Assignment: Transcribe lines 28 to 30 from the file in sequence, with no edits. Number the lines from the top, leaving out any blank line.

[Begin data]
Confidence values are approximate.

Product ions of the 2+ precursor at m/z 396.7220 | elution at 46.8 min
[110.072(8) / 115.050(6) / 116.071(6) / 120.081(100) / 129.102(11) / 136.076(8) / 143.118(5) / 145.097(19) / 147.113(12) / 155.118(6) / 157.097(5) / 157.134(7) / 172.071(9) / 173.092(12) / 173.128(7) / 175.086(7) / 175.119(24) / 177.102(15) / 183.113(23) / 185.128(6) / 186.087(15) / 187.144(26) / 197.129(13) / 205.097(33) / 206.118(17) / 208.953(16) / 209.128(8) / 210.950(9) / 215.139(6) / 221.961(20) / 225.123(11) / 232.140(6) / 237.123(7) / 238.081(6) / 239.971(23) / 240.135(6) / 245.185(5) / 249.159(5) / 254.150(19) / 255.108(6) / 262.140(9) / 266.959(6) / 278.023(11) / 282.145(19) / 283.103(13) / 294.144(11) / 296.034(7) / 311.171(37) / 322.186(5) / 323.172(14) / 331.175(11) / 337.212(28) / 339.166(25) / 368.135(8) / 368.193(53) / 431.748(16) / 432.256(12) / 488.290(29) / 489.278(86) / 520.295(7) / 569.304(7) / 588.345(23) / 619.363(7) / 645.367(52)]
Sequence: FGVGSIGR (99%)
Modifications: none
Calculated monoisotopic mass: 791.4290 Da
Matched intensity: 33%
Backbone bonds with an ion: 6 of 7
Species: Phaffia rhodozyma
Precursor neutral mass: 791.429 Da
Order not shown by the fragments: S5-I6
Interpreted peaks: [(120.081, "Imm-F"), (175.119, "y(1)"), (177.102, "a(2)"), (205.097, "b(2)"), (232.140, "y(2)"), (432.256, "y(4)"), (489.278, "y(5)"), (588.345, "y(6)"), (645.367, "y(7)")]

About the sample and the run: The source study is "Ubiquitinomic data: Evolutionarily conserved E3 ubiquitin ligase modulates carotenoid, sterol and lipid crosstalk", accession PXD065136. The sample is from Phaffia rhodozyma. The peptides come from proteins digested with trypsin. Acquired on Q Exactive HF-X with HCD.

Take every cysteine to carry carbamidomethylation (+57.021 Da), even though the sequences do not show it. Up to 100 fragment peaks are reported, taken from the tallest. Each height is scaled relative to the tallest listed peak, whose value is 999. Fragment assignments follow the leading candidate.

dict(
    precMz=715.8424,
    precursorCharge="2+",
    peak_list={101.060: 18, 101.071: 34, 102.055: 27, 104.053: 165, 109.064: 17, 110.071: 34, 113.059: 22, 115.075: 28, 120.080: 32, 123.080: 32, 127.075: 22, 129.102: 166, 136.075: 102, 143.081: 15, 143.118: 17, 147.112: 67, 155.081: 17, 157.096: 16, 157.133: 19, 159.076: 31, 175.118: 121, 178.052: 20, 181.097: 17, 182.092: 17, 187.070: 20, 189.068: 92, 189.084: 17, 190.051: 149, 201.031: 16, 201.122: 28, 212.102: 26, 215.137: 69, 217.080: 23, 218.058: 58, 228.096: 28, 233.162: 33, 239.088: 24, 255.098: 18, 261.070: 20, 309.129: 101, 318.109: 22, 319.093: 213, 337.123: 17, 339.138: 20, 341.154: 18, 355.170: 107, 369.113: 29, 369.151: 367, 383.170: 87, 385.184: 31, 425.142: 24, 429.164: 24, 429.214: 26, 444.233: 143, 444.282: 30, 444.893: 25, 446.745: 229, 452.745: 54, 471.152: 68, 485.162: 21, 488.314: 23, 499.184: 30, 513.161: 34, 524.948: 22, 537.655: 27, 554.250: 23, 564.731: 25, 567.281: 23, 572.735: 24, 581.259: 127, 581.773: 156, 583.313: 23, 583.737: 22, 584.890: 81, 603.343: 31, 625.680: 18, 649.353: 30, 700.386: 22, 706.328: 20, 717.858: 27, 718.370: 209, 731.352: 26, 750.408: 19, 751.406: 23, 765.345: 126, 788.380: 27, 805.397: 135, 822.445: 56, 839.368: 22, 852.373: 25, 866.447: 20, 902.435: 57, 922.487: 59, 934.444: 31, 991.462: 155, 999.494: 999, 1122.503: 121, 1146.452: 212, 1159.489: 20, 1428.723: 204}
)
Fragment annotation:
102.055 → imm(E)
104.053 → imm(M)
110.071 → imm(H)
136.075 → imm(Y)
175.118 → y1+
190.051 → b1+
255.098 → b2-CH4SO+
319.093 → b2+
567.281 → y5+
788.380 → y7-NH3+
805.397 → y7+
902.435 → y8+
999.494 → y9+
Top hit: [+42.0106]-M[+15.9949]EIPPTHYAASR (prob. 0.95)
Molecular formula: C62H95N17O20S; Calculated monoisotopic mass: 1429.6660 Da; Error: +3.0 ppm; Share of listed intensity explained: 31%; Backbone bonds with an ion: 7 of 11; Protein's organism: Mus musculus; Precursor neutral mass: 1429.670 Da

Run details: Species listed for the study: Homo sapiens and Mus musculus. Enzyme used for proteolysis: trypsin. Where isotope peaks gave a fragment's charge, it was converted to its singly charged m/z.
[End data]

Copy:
319.093 → b2+
567.281 → y5+
788.380 → y7-NH3+